A Slot-Based Formulation For Short-Term Scheduling Of A Two-Stage Batch Plant With Parallel Reactors With Sequence-Dependent Changeovers
Muge Erdirik-Dogan, Chemical Engineering, Carnegie Mellon University, 5000 Forbes Ave, Dept. of Chemical Engineering, Doherty Hall 1107, Pittsburgh, PA 15213, Ignacio E. Grossmann, Dept of Chemical Engineering, Carnegie Mellon University, 5000 Forbes Ave, Pittsburgh, PA 15213, and John Wassick, Dow Chemical Company, 1776 Building, Midland, MI 48667.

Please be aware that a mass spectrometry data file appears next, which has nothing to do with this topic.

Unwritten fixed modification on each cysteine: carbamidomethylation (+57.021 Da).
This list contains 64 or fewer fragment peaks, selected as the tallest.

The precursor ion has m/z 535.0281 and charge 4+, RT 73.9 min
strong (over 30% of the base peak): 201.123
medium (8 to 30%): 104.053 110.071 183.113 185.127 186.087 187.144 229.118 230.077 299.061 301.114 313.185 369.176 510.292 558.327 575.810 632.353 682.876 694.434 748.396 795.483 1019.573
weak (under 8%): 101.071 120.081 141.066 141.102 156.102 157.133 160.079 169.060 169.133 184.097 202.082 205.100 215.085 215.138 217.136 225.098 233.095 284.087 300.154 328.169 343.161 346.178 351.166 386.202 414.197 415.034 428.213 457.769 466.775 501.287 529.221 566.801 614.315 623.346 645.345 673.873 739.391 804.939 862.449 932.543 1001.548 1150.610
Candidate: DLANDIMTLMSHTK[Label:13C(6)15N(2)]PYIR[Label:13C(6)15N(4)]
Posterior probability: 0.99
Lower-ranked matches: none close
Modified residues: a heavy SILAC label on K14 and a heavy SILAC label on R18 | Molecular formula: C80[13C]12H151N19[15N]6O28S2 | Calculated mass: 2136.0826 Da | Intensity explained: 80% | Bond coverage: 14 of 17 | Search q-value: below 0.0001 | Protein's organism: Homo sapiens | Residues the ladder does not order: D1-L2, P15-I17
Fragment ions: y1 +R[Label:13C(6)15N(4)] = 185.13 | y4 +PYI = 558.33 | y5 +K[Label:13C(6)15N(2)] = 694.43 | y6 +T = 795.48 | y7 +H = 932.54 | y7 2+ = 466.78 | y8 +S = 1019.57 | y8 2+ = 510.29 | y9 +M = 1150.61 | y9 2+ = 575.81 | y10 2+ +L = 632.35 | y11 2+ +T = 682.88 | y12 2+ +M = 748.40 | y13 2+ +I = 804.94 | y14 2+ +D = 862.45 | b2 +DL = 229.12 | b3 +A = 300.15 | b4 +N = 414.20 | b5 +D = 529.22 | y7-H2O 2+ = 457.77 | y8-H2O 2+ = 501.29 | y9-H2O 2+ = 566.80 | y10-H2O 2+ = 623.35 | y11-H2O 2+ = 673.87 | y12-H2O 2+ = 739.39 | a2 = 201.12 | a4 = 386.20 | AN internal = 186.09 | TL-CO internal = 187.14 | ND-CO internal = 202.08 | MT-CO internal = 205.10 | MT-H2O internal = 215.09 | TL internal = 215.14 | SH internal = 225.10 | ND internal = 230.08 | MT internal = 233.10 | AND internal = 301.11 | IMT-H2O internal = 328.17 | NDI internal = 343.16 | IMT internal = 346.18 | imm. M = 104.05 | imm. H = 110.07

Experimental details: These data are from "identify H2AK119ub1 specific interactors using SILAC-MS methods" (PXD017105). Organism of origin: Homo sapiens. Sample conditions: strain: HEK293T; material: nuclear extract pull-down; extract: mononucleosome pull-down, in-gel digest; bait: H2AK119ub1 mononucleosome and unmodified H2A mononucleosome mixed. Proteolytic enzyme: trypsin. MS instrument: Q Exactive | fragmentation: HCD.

In this paper we address the short-term scheduling of parallel identical/non-identical multi-product batch reactors, a challenging problem that has been motivated by a real world application at the Dow Chemical Company. This problem not only poses the difficulty of handling sequence-dependent changeovers with high variance for an industrial-sized data, but also has the difficulty of handling two-stage production with limited and shared intermediate storage. Due to topological restrictions within the plant, batch splitting of the intermediate is required once its production is completed. This combined with having to monitor the level of intermediates in the tanks to avoid shortages or overflows poses several difficulties in handling the mass and inventory balances. This special kind of resource constrained batch scheduling problem can in principle be tackled through discrete time models such as the State Task Network (STN) (Kondilli et al., 1993, Shah et al., 1993) or Resource Task Network (RTN) (Pantelides, 1994). However, the weakness of these discrete time models is that the STN requires a finer discretization of time in order to accommodate small changeovers. Moreover, the number of constraints quickly becomes very large when there are significant number of changeovers. RTN requires defining explicitly additional tasks associated with each type of cleaning as well as different states of cleanliness for each processing units. These difficulties can in principle be overcome with continuous time STN (Schilling and Pantelides, 1996, Zhang and Sargent, 1996, Mockus and Reklaitis, 1999, Giannelos and Georgiadis, 2002, and Maravelias and Grossmann, 2003;) and RTN (Pantelides, 1994, Castro et al., 2001, and Castro et al., 2004) models based on the definition of global time points. However, these have the disadvantage of being computationally expensive since the use of common time grids requires a large number of time points to be defined in order to consider exact transition times and multiple due dates. Similar difficulties are experienced with event models (Ierapetritou and Floudas, 1998; Janak et al., 2004). Another alternative to consider would be to use formulations that are based on the concept of time slots. Relevant work in this area is represented by the formulations of Pinto and Grossmann (1995, 1996), Chen et al., 2002 and Lim and Karimi (2003). While sequence-dependent changeover times can be treated in a straightforward manner, the formulations found in the literature are restricted to sequential processes due to the difficulties in handling batch splitting and monitoring of the shared resources. Although, more recently, Sundaramoorthy and Karimi (2005) developed a novel idea of several balances to deal with network batch processes, but that formulation is built on the assumption of sequence-independent changeovers. In order to tackle this challenging scheduling problem, we propose a novel continuous time MILP optimization model that uses the representation of time slots. The proposed model has the unique feature that it incorporates mass balances and accounts for sequence-dependent changeovers. Each slot represents one potential batch of the product that is assigned to that slot. Since the number of batches of each product is a variable to be determined by the model, the exact number of slots to be utilized is not known a priori. Hence, we postulate more slots than needed for each unit. The assignments of products to these slots are to be determined to define the sequence of production on each unit and each time period. The length of each slot is equal to the batch time of the product that is assigned to that slot plus the corresponding transition time. In order to avoid violations in the use of the limited shared resources, the mass balances are performed on a slot basis. Moreover, since the time slots are not synchronized over the units, we introduce constraints to determine the relative locations of the slots across parallel units to ensure feasible mass transfer. While effective for small problems and short time periods, the proposed model becomes computationally expensive to solve for larger problems and longer time periods. Therefore, we propose a rigorous bi-level decomposition algorithm that reduces the computational expense of the model. The proposed approach involves decomposing the problem into an upper level sequencing and a lower level scheduling model. The upper level is an aggregation of the original problem where the detailed timing of production and changeovers are replaced with time balances and slot based mass balances are aggregated over time periods. The main decisions in this level are the assignments of products to available equipment, number of batches of each product as well as the production and inventory levels. Since the upper level is a relaxation of the original model, it yields a valid upper bound on the profit. Furthermore, it also yields a tighter upper bound on the number of slots to postulate for the lower level through the number of batches. In the lower level, the proposed MILP scheduling model is solved by excluding the products that were not selected by the upper level for the number of slots as determined by the upper level. Since its solution corresponds to a feasible solution of the original problem, it yields a lower bound on the profit. This procedure iterates until the difference between the upper bound and the lower bound is less than a specified tolerance. To expedite the search, we add logic cuts that which help to eliminate symmetric solutions. Application of the proposed solution approach is illustrated with several examples that show that the slot based scheduling model can be solved very effectively on a variety of problems.